I am also struck by the uniqueness of a conversation between a 30 year old man and his 88 year old father about sexuality where they tell each other things for the first time. If feels an important thing to share.

And they all knew me as a teenager too.

With my mum sharing the personal revelations that come up scare me less. I'm less afraid of judgement but I still feel very exposed by offering this conversation up into the world. It was an incredibly important moment in my life where I had a real leap forward in the way I view my relationship with my mother, my sense of self and my understanding of her reality. There are lots of subtexts that flow through the conversation which I'm not sure will all be felt with people with less context, but I feel like many of them will be.

Again ideas of who is guilty came up, although it introduced to the conversation more intentionally this time. There is a moment very like the moment in my dads conversation where my mum wonders whether she can legitimately apologise for behavior that she can't promise not to repeat.

I am very vulnerable in this conversation. I found it quite hard to listen to myself when editing it because of all the complex emotions that were bleeding out of me. There is a moment where I can't formulate my words because I am too busy processing my emotions. And yet the conversation wasn't confrontational, and if not everything was directly addressed, everything was at least indirectly addressed.

I've been holding back these conversations for quite a while, they have been mentioned a lot in the episodes previous episodes, and many of the events and anecdotes covered have been told by other people in other episodes. For the GBA completists many strands get tied together in these four episodes and in some ways the conversations with my parents show the farthest limits of openness and dialogue that this show has allowed me to reach.

This episode contained a story about my Gran and was followed up with a special episode that documented my personal response to the conversation I had with my mother and gives context to the life changing weekend that surrounded it. This was another strange thing to share with the word, my blathering into a microphone at the back of a bus, and believe me I edited out a hell of a lot of nonsense, but it has shaped up into something I feel is worth sharing. It captured the truth of that day and capturing truth (even while knowing that truth always changes) is what I'm generally interested in trying to do.

My parents conversations are book-ended by two other different but also very personal conversations.

The season began with a conversation with my dads first wife, Sheila. This and the follow up GBA Extra, where my older sister as a little girl spoke with her grandmother, are conversations with dead people. The voices remain but the bodies that spoke the words have passed away. My older sisters asked for this conversation in its then raw unedited form to listen to in the immediate aftermath of their mother's passing and it helped them come up with ideas for her funeral. Being able to give them this resource was an amazing thing which I am so glad I could do.

When I was editing it I felt the weight of it. It was strange to be editing someone who was dead but who I had known. Our conversation completely avoided mentioning my father and so didn't end up in the kind of areas that the other conversations in this season end up. But in a way by not being about any of that drama it allowed me to see sides of Sheila I'd never seen before. I'd only ever really known her as an old person and by talking about her years as a child and teenager I got better acquainted with her in a way that  I'd never had the opportunity to do before.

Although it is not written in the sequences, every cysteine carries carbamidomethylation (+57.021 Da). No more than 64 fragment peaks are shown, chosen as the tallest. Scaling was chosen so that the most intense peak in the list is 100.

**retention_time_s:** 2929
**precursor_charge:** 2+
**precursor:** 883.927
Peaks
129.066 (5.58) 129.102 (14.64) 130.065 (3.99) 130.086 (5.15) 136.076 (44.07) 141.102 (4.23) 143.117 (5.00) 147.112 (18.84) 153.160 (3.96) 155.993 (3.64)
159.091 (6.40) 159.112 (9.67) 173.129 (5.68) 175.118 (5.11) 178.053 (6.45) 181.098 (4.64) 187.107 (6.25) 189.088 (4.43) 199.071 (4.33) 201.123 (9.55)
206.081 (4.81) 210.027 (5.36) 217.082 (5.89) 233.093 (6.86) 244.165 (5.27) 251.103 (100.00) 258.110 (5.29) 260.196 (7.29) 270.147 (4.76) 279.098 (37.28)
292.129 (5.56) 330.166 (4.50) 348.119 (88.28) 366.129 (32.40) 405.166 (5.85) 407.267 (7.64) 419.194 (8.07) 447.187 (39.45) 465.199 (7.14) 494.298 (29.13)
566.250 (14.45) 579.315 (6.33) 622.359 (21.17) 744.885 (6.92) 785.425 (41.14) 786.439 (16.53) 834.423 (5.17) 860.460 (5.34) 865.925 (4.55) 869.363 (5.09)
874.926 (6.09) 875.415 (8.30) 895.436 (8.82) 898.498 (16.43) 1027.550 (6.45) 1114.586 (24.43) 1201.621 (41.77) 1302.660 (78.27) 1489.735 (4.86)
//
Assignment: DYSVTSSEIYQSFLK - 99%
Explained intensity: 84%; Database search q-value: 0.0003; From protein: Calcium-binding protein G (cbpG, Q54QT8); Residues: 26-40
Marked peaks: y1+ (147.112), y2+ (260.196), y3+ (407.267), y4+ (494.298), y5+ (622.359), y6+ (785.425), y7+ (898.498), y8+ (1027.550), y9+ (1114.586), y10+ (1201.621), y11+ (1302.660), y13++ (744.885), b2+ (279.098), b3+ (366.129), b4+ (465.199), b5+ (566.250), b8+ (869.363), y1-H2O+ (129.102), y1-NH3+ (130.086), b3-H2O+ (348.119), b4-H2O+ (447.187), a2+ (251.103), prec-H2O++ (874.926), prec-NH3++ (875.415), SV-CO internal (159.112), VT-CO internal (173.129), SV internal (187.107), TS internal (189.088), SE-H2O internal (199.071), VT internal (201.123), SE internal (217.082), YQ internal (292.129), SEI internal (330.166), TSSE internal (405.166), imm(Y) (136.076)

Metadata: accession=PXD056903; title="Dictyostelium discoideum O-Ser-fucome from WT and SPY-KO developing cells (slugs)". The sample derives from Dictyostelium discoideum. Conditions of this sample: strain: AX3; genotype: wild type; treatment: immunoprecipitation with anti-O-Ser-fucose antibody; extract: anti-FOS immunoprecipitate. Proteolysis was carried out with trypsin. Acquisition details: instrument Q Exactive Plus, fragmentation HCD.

The season ends with next wednesday's episode which I just finished editing this morning. It's a conversation with a family friend called Sue, who remained friends with my dad and both of his wives. She never chose sides. In fact all four people this season focuses on once shared a house. Sue and my mum were the lodgers and my dad and Sheila the landlords. That household ended when my dad left Sheila for my mum.

Sue is a wonder to me because she is both wise and kind. Her ability not to judge people at the same time as observing them is something I admire and aspire to. I felt hers was the perfect episode to end the season. Not just because she links the other three together through bonds of friendship but because we talk about whether people can change, listening to others,  being honest and open, challenging and speaking up for what you believe in.  The conversation really pivots around friendship, community, responsibility, empathy and sharing knowledge. Those are the things that run through this family season.

They are also ideas which I feel sum up the Getting Better Acquainted podcast project as a whole.







Wednesday, 3 July 2013

Quick comment on http://www.slate.com/articles/double_x/doublex/2013/05/stay_at_home_dad_sexual_fantasies_why_i_d_like_to_stop.single.html

The author of this claims to be anti-slut shaming but he then writes an article thought-slut-shaming himself. As a man who has lots of guilt surrounding my own sexuality and relationship to the fact that I am a man I could relate to his feelings, but the conclusion he comes to is not one I support. As a sex positive feminist man I think his approach is pretty bizarre, to achieve equality we need to stop oppressing women's sexuality and autonomy not oppress our own. It isn't wrong to fantasize about women it is wrong to treat women as if they are not equal human beings while you are doing it!